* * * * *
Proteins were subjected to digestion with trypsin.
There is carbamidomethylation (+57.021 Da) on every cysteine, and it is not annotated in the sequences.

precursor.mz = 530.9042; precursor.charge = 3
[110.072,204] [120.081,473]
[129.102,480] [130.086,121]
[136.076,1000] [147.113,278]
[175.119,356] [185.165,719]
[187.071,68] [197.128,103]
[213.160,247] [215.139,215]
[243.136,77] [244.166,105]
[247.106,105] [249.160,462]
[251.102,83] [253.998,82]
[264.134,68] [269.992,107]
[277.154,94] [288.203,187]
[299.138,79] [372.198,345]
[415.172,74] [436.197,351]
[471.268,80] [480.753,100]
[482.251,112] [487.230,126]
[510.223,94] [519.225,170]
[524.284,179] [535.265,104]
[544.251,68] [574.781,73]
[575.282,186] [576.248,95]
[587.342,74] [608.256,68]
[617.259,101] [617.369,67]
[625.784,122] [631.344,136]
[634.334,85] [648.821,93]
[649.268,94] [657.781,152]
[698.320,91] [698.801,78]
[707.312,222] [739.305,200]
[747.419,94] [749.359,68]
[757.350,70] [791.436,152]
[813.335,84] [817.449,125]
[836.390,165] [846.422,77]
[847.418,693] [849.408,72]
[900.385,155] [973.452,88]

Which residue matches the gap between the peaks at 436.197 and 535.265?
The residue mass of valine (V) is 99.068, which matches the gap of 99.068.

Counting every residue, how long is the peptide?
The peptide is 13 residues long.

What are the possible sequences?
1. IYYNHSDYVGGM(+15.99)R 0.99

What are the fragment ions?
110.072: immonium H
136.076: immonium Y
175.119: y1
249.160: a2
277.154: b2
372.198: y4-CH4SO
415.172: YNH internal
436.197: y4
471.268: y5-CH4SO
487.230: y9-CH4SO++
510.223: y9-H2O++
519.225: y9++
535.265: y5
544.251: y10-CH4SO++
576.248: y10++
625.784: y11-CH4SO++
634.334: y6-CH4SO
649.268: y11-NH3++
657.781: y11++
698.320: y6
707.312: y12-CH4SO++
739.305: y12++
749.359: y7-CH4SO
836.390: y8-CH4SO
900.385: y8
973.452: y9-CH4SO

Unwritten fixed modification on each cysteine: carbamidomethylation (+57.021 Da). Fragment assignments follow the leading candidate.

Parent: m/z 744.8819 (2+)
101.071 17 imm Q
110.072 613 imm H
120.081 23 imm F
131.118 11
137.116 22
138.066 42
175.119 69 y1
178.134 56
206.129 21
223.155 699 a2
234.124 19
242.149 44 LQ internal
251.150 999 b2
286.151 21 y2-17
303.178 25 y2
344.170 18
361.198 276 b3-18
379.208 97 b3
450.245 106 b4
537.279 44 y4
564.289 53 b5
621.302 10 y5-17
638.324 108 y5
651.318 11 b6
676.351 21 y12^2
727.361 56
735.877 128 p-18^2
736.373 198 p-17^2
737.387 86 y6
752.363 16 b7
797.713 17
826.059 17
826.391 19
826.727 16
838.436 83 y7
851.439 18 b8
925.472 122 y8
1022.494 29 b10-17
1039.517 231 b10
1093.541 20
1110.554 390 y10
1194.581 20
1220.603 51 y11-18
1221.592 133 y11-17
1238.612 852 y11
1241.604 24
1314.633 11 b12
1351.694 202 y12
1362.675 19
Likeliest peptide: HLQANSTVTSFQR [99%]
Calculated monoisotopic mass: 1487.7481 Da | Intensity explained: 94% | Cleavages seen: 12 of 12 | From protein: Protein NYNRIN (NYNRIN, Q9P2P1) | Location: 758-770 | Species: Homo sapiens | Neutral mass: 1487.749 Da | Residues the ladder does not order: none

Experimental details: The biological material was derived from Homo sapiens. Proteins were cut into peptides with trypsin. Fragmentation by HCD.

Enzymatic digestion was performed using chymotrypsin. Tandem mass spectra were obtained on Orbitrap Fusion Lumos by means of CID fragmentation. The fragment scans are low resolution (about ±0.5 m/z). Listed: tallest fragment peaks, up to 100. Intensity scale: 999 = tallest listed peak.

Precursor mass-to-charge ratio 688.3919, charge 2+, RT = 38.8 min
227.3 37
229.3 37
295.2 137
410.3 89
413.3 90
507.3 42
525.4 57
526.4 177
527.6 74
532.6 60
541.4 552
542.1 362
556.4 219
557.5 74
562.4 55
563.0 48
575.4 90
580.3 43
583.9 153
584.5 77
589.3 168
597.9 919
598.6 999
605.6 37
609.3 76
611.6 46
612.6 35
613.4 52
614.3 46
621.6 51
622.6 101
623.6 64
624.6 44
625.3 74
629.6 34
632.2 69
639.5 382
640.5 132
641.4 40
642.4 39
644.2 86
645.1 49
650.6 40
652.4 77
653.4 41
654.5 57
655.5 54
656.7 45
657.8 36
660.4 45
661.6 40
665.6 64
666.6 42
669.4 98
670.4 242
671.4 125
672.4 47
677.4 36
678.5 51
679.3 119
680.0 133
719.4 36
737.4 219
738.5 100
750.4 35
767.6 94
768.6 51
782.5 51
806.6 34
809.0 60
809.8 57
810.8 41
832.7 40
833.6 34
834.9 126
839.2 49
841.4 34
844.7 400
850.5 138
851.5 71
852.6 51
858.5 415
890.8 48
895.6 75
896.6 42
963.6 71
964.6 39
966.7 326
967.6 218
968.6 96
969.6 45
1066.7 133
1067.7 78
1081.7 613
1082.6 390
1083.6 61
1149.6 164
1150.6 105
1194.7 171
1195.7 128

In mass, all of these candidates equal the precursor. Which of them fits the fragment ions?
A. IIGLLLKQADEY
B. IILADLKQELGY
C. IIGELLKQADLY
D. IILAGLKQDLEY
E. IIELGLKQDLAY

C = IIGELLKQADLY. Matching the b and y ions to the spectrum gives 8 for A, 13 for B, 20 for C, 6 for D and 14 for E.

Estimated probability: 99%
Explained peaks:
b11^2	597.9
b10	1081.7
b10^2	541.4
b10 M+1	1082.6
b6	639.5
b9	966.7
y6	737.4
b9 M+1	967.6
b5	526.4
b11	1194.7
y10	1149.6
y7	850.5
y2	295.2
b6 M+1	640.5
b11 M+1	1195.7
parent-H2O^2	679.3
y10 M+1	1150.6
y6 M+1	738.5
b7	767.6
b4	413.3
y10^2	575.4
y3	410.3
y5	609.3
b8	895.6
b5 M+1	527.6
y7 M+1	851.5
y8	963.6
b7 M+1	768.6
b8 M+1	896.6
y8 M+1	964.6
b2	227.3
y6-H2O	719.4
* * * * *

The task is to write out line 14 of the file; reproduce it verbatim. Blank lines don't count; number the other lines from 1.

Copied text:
[277.154,94] [288.203,187]